I wish I could have attended more sessions, but given my schedule I was pretty booked up.  There was lots of buzz of a few topics (like the roadmaps) that sounded great.  The few sessions I did get to attend were great — I think I only ended up leaving one without getting something out of it.  The tradeshow floor was, as always, great.  When you are at your home office you often forget about how large the ecosystem is around the simple telephone on your desk.

In the years I’ve been working with Avaya, it seems like they are finally starting to be able to realize their ‘dreams’ of how all the building blocks come together.  This year there was much more cohesiveness between their products and seemingly less things being developed in silos.  There was also much less “us vs. them” between the “red” Avaya customers and “blue” Nortel customers than last year.  With Avaya a year into moving into a suite licensing where they can freely innovate products and worry less about separate licensing mechanisms for each one there is more and better innovation and alignment in them all.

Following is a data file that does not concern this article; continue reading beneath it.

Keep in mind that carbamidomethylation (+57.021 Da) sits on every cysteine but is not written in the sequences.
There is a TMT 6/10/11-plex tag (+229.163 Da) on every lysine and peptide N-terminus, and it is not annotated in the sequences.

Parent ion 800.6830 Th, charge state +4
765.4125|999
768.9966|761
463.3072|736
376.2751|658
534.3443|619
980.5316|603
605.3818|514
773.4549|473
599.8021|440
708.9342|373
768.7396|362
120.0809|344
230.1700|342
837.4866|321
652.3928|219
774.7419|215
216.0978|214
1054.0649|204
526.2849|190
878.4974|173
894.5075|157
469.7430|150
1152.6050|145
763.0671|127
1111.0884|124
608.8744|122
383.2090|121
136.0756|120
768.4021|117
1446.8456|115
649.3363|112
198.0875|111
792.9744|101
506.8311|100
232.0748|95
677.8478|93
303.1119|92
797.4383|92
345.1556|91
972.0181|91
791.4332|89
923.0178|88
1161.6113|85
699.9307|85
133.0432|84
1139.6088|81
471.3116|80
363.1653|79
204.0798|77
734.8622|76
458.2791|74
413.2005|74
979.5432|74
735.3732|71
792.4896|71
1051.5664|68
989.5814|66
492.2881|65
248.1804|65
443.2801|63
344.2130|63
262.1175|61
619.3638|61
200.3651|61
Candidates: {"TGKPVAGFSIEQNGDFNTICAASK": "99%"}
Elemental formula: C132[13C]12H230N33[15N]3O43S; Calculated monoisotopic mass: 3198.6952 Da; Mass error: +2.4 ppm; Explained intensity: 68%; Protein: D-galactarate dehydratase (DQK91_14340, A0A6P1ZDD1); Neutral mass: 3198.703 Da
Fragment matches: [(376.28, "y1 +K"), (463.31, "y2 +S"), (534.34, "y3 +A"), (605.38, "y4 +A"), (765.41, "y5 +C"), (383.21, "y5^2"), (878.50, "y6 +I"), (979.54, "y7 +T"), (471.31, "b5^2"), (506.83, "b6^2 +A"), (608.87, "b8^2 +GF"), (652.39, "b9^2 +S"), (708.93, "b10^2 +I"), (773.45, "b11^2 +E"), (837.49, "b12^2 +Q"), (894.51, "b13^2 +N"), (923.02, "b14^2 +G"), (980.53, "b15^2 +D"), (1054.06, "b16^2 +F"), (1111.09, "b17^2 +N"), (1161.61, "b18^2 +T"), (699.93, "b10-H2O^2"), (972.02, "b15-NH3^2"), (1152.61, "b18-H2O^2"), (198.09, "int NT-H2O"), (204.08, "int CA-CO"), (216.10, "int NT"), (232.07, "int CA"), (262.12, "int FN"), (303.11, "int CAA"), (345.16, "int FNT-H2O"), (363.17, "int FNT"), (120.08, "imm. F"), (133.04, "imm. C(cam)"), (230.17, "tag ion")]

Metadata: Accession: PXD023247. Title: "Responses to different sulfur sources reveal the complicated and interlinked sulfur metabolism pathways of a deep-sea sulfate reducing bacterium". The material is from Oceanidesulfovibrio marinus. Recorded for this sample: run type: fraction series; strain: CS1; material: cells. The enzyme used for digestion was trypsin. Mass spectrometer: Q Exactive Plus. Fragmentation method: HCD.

It was neat watching the company promote the EDP (Avaya Engagement Platform, formerly Collaboration Environment) as heavily as they have.  This is a development platform, similar in effect to Twilio, that really cracks open the internals of the enterprise phone system and allows companies that want to innovate with their communications infrastructure to do so.   At Michigan State University we’ve been able to take advantage of the platform and push the boundaries of our capabilities to create some cool apps that are producing some real ROI.  With Avaya pushing the platform company wide, I only see the toolbox getting bigger and more useful as more adjuncts plug into the platform and allow us to do even cooler things.